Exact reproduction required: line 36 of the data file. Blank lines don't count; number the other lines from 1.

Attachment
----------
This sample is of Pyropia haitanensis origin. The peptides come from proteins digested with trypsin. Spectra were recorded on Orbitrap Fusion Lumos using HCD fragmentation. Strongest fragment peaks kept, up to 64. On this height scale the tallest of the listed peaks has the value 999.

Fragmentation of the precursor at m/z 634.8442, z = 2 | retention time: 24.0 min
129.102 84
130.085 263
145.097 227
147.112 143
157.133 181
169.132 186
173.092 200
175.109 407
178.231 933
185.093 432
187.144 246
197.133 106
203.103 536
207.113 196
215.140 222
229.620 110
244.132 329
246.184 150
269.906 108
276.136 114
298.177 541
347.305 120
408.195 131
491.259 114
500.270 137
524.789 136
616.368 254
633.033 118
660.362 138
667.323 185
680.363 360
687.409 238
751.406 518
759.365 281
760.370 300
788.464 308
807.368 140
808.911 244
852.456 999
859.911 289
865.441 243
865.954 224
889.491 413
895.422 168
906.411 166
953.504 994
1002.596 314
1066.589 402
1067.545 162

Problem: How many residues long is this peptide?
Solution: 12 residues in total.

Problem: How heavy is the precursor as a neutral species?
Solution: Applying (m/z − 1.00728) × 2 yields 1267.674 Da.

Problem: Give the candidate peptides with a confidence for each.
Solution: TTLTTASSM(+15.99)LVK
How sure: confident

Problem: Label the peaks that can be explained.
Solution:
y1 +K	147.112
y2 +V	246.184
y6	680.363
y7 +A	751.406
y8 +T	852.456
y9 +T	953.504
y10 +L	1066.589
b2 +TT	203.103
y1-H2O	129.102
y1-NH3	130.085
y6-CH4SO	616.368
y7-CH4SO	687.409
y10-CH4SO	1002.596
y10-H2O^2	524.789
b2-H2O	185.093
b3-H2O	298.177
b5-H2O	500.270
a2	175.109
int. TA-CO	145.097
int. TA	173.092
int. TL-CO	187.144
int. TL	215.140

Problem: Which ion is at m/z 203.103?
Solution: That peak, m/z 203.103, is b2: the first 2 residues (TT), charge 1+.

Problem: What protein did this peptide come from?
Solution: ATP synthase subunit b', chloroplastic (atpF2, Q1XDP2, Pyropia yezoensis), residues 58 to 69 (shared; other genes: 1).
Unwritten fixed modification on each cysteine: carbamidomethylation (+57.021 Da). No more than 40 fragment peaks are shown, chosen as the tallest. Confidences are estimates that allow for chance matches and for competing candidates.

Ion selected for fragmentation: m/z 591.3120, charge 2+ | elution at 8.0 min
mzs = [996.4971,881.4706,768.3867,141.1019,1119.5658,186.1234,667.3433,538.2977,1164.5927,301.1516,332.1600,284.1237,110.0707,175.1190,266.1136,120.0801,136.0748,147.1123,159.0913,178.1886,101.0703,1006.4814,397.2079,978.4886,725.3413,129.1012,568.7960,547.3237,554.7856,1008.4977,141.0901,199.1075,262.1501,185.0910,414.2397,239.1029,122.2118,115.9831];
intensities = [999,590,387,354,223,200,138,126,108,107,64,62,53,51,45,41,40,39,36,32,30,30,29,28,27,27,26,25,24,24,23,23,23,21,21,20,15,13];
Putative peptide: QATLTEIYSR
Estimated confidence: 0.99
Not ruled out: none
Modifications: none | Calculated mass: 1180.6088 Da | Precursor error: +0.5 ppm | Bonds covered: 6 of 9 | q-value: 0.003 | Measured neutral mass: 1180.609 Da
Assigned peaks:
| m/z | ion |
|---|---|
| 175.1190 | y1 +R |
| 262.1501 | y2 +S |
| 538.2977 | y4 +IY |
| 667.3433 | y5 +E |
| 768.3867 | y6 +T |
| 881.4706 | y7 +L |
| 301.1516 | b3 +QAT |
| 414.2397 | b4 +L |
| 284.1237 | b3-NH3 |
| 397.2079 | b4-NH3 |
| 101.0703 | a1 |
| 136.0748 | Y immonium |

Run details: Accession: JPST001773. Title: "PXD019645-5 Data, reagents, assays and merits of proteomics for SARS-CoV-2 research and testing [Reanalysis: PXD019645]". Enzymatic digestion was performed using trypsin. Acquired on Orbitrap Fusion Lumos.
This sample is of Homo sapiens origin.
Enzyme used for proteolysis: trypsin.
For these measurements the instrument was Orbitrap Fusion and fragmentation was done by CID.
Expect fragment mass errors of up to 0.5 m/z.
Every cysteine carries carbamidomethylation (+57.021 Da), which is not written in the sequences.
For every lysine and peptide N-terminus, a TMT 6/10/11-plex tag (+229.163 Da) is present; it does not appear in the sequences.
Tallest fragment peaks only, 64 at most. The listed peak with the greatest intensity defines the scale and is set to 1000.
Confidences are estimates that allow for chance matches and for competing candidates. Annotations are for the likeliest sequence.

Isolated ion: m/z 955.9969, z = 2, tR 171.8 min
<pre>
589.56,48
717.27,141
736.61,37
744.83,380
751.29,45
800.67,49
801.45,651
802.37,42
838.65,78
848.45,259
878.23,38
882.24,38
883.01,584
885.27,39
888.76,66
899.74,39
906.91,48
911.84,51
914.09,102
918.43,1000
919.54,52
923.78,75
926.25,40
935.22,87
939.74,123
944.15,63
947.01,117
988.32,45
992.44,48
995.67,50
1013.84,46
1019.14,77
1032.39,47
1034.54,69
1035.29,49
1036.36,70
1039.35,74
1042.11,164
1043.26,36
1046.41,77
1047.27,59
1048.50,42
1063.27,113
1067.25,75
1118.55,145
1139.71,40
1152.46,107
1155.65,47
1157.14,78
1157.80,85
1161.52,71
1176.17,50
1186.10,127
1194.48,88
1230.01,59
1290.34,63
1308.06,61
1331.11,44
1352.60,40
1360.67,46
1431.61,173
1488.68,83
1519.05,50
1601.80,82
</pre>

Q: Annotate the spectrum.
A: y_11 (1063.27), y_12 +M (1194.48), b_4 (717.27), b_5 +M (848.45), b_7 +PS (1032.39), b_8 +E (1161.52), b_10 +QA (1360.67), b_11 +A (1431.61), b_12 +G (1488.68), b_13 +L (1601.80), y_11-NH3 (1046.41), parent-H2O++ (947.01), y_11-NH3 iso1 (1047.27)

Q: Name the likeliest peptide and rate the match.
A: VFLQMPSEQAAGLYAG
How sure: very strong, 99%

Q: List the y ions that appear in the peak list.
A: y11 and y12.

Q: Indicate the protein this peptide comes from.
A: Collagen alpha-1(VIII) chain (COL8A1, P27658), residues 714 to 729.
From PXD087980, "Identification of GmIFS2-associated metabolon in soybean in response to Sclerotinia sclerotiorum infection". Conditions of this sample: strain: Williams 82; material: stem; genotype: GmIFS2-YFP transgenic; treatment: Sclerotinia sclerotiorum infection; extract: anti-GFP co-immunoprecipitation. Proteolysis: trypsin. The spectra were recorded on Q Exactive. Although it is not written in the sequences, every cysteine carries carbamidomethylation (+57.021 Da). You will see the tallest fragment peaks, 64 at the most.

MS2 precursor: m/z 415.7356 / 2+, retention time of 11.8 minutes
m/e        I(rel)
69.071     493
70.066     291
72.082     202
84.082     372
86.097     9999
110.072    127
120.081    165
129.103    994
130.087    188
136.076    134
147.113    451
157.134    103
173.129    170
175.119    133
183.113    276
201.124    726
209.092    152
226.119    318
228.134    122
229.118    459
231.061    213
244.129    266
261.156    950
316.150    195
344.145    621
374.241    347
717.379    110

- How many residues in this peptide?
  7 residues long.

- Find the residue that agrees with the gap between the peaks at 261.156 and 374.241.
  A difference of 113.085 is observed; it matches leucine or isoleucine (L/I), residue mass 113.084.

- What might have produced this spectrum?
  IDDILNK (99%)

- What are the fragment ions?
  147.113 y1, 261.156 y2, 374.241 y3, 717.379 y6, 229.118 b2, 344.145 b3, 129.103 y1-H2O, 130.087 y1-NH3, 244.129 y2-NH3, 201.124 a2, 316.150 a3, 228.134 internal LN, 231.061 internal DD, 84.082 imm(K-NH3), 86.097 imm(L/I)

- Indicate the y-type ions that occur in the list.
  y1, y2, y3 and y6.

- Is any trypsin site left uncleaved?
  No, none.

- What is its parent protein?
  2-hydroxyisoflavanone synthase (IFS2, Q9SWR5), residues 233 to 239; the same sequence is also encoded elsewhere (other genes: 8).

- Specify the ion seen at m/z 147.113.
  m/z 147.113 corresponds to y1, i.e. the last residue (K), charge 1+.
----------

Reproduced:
759.365 281